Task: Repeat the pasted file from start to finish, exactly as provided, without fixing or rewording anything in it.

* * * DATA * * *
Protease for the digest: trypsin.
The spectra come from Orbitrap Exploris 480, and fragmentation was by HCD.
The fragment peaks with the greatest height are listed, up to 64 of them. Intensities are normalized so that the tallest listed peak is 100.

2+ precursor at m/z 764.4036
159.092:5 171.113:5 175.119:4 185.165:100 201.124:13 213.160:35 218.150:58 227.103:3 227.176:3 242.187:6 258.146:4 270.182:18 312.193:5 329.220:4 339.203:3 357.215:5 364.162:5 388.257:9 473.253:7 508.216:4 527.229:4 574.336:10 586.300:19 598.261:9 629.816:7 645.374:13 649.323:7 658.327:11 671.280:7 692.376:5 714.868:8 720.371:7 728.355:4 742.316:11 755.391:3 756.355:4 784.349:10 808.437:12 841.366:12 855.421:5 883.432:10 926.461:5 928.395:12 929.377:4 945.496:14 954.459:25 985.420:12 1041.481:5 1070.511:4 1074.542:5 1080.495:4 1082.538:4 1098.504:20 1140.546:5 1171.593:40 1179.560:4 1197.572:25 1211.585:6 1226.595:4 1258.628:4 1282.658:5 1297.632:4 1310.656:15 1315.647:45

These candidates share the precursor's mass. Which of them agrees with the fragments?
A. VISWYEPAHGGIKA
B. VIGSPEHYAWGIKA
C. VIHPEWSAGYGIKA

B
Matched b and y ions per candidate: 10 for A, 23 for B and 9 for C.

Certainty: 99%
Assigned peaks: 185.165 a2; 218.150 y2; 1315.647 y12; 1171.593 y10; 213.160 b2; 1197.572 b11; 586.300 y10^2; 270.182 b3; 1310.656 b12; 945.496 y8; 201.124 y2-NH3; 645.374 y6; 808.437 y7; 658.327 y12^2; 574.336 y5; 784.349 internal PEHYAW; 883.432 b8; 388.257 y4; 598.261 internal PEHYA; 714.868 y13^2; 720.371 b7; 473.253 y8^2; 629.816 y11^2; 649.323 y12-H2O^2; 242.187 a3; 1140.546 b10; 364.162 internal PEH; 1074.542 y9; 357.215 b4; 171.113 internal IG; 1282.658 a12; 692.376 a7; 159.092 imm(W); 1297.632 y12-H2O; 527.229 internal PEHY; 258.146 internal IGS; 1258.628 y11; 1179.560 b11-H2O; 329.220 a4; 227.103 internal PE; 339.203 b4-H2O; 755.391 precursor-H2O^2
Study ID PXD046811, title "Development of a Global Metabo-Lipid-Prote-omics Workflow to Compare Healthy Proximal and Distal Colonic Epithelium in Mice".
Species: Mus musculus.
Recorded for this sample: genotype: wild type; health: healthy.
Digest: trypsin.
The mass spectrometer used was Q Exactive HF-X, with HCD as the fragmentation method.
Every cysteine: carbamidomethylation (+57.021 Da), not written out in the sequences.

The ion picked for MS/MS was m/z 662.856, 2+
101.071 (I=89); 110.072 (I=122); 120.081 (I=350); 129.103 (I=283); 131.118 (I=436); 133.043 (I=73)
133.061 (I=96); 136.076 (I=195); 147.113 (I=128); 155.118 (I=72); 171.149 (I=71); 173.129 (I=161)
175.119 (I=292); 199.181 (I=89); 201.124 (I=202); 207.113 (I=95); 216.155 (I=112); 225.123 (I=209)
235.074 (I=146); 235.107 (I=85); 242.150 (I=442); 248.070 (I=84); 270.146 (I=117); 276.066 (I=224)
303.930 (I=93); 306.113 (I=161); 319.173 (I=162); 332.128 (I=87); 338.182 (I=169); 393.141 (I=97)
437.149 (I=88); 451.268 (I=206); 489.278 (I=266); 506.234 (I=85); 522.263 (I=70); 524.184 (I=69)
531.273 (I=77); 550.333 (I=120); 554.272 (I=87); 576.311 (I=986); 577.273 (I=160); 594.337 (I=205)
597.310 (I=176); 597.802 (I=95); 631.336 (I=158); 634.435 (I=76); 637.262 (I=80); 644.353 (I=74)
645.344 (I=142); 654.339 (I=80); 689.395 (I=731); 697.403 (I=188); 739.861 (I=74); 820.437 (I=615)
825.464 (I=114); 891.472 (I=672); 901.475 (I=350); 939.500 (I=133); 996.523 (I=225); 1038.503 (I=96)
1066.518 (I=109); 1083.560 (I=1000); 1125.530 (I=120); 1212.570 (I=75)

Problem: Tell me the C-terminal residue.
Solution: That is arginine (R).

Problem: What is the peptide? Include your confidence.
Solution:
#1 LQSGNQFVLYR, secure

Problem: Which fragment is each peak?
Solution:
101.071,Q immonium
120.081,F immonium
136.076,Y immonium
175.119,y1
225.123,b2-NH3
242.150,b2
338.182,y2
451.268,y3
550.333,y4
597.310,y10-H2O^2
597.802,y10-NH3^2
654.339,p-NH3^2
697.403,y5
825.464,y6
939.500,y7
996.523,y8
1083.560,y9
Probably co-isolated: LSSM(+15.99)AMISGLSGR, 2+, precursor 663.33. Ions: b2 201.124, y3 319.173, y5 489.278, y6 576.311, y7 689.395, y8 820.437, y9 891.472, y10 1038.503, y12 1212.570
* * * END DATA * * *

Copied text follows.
Protease for the digest: trypsin.
The spectra come from Orbitrap Exploris 480, and fragmentation was by HCD.
The fragment peaks with the greatest height are listed, up to 64 of them. Intensities are normalized so that the tallest listed peak is 100.

2+ precursor at m/z 764.4036
159.092:5 171.113:5 175.119:4 185.165:100 201.124:13 213.160:35 218.150:58 227.103:3 227.176:3 242.187:6 258.146:4 270.182:18 312.193:5 329.220:4 339.203:3 357.215:5 364.162:5 388.257:9 473.253:7 508.216:4 527.229:4 574.336:10 586.300:19 598.261:9 629.816:7 645.374:13 649.323:7 658.327:11 671.280:7 692.376:5 714.868:8 720.371:7 728.355:4 742.316:11 755.391:3 756.355:4 784.349:10 808.437:12 841.366:12 855.421:5 883.432:10 926.461:5 928.395:12 929.377:4 945.496:14 954.459:25 985.420:12 1041.481:5 1070.511:4 1074.542:5 1080.495:4 1082.538:4 1098.504:20 1140.546:5 1171.593:40 1179.560:4 1197.572:25 1211.585:6 1226.595:4 1258.628:4 1282.658:5 1297.632:4 1310.656:15 1315.647:45

These candidates share the precursor's mass. Which of them agrees with the fragments?
A. VISWYEPAHGGIKA
B. VIGSPEHYAWGIKA
C. VIHPEWSAGYGIKA

B
Matched b and y ions per candidate: 10 for A, 23 for B and 9 for C.

Certainty: 99%
Assigned peaks: 185.165 a2; 218.150 y2; 1315.647 y12; 1171.593 y10; 213.160 b2; 1197.572 b11; 586.300 y10^2; 270.182 b3; 1310.656 b12; 945.496 y8; 201.124 y2-NH3; 645.374 y6; 808.437 y7; 658.327 y12^2; 574.336 y5; 784.349 internal PEHYAW; 883.432 b8; 388.257 y4; 598.261 internal PEHYA; 714.868 y13^2; 720.371 b7; 473.253 y8^2; 629.816 y11^2; 649.323 y12-H2O^2; 242.187 a3; 1140.546 b10; 364.162 internal PEH; 1074.542 y9; 357.215 b4; 171.113 internal IG; 1282.658 a12; 692.376 a7; 159.092 imm(W); 1297.632 y12-H2O; 527.229 internal PEHY; 258.146 internal IGS; 1258.628 y11; 1179.560 b11-H2O; 329.220 a4; 227.103 internal PE; 339.203 b4-H2O; 755.391 precursor-H2O^2
Study ID PXD046811, title "Development of a Global Metabo-Lipid-Prote-omics Workflow to Compare Healthy Proximal and Distal Colonic Epithelium in Mice".
Species: Mus musculus.
Recorded for this sample: genotype: wild type; health: healthy.
Digest: trypsin.
The mass spectrometer used was Q Exactive HF-X, with HCD as the fragmentation method.
Every cysteine: carbamidomethylation (+57.021 Da), not written out in the sequences.

The ion picked for MS/MS was m/z 662.856, 2+
101.071 (I=89); 110.072 (I=122); 120.081 (I=350); 129.103 (I=283); 131.118 (I=436); 133.043 (I=73)
133.061 (I=96); 136.076 (I=195); 147.113 (I=128); 155.118 (I=72); 171.149 (I=71); 173.129 (I=161)
175.119 (I=292); 199.181 (I=89); 201.124 (I=202); 207.113 (I=95); 216.155 (I=112); 225.123 (I=209)
235.074 (I=146); 235.107 (I=85); 242.150 (I=442); 248.070 (I=84); 270.146 (I=117); 276.066 (I=224)
303.930 (I=93); 306.113 (I=161); 319.173 (I=162); 332.128 (I=87); 338.182 (I=169); 393.141 (I=97)
437.149 (I=88); 451.268 (I=206); 489.278 (I=266); 506.234 (I=85); 522.263 (I=70); 524.184 (I=69)
531.273 (I=77); 550.333 (I=120); 554.272 (I=87); 576.311 (I=986); 577.273 (I=160); 594.337 (I=205)
597.310 (I=176); 597.802 (I=95); 631.336 (I=158); 634.435 (I=76); 637.262 (I=80); 644.353 (I=74)
645.344 (I=142); 654.339 (I=80); 689.395 (I=731); 697.403 (I=188); 739.861 (I=74); 820.437 (I=615)
825.464 (I=114); 891.472 (I=672); 901.475 (I=350); 939.500 (I=133); 996.523 (I=225); 1038.503 (I=96)
1066.518 (I=109); 1083.560 (I=1000); 1125.530 (I=120); 1212.570 (I=75)

Problem: Tell me the C-terminal residue.
Solution: That is arginine (R).

Problem: What is the peptide? Include your confidence.
Solution:
#1 LQSGNQFVLYR, secure

Problem: Which fragment is each peak?
Solution:
101.071,Q immonium
120.081,F immonium
136.076,Y immonium
175.119,y1
225.123,b2-NH3
242.150,b2
338.182,y2
451.268,y3
550.333,y4
597.310,y10-H2O^2
597.802,y10-NH3^2
654.339,p-NH3^2
697.403,y5
825.464,y6
939.500,y7
996.523,y8
1083.560,y9
Probably co-isolated: LSSM(+15.99)AMISGLSGR, 2+, precursor 663.33. Ions: b2 201.124, y3 319.173, y5 489.278, y6 576.311, y7 689.395, y8 820.437, y9 891.472, y10 1038.503, y12 1212.570